After you have made passwords more difficult to access (by shadowing them) and to crack (by enabling MD5 passwords), it is time to clamp down on your users. This might sound cruel , but that's part of the fun of being a Unix administrator, and has been for decades. In addition, according to cybercrime statistics from the Computer Security Institute and Federal Bureau of Investigation CSI/FBI Cybercrime Survey, insiders ”such as your legitimate users, contractors, or people who simply have access to the computer equipment ”commit most successful computer crimes. Securing your system from your own users is actually more important than securing against outside network intruders. The idea is to follow a "need-to-know" or "need-to-do" principle. For example, if ordinary users are not supposed to perform system administrator duties (hopefully they are not), they should not be able to run the su command. A vendor often implements this policy by creating a special "wheel" group of users who can access system administration commands. If it is not implemented on your system, the following directions show you how to do it:

  1. Create a group called "wheel" by adding it to the /etc/group file (follow the format of the file).

  2. Add trusted users to the group by further editing the /etc/group file.

  3. Find the binaries you want accessible only to members of the group: /bin/su is the main candidate.

  4. Execute the following commands:

     #  /bin/chgrp wheel /bin/su  #  /bin/chmod 4750 /bin/su  
  5. Check the resulting permissions on /bin/su by issuing an ls -l command. You should see the following:

     -rwsr-x---    1 root     wheel       14184 Jul 12  2000 su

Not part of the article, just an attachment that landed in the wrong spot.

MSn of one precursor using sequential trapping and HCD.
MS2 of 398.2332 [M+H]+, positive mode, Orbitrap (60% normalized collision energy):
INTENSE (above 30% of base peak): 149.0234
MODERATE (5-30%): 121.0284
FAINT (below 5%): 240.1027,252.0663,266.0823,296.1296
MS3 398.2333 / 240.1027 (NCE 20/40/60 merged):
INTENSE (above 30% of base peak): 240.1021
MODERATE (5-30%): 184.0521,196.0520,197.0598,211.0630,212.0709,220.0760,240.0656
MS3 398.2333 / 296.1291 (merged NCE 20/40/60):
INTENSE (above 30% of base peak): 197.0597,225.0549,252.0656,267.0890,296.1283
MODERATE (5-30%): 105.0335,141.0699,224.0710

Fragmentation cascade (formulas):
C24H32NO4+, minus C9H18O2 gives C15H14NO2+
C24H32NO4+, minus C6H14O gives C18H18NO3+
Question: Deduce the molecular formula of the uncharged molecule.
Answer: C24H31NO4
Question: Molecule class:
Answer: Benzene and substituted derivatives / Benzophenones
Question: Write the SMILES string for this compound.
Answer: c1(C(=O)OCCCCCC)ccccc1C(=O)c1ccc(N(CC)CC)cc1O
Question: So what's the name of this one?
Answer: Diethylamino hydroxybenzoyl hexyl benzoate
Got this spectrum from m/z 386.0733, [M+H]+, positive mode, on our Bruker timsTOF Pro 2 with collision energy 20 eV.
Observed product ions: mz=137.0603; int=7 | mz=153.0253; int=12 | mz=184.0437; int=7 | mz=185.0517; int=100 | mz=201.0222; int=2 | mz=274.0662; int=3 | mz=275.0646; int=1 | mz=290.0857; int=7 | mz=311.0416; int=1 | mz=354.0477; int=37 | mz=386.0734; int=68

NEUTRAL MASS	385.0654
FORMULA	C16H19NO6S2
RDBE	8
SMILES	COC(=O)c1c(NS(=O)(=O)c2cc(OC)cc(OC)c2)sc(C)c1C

No users apart from those listed in /etc/group as members of "wheel" will be able to change their user IDs or to become the superuser (root). If they attempt to execute the su command, they will see something to the effect of the following:

 bash: /bin/su: Permission denied 

Linux also allows you to restrict the properties of user processes and files by size and other attributes, using Pluggable Authentication Module (PAM) resource limits. The standard Unix method for restricting resources is a quota facility. It is implemented somewhat differently in various Unix flavors, but the basic functionality is the same. Two limits for filesystem usage are imposed upon the user: a hard limit and a soft limit. If the user exceeds the soft limit, he is issued a warning; if he exceeds the hard limit, the disk write is blocked. In addition, a quota facility can impose limits upon the number of files. In order to enable quotas, you have to mount the partition with quota support. On Solaris, this is achieved by adding "rq" to the mount options (usually located in the /etc/fstab or /etc/vfstab configuration file), while on Linux the option is "quota". An excerpt from the Solaris /etc/vfstab file with quota support is shown below: